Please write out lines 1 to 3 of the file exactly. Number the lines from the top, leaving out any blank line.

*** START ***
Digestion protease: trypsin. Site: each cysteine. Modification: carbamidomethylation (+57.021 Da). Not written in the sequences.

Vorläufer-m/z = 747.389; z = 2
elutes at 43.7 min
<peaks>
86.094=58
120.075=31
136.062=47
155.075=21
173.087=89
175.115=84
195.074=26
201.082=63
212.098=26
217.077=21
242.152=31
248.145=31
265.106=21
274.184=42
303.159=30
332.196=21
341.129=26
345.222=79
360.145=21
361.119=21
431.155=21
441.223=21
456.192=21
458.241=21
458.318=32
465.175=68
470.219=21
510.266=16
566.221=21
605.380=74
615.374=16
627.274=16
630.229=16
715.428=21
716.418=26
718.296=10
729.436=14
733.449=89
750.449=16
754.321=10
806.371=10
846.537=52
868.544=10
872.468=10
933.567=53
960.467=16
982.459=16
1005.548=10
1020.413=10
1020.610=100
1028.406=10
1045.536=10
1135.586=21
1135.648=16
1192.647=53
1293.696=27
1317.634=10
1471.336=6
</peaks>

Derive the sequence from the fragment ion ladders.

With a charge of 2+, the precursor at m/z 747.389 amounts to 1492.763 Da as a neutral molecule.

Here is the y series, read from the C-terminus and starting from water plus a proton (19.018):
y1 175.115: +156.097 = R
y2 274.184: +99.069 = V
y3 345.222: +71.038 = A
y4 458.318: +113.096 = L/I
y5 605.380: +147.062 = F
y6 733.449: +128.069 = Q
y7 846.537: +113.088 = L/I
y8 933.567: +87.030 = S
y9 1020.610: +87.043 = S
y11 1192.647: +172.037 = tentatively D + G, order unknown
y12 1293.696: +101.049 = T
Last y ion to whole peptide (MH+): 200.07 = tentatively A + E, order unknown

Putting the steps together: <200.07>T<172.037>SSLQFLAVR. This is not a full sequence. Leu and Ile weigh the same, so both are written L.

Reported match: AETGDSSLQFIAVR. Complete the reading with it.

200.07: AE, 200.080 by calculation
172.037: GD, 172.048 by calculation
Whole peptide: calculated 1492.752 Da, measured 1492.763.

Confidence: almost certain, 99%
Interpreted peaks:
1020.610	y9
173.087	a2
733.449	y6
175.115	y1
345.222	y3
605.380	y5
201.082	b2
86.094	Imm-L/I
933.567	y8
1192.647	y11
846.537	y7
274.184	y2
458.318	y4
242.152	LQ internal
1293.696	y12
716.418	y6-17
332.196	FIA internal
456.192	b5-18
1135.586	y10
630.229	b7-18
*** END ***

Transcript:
Digestion protease: trypsin. Site: each cysteine. Modification: carbamidomethylation (+57.021 Da). Not written in the sequences.

Vorläufer-m/z = 747.389; z = 2
elutes at 43.7 min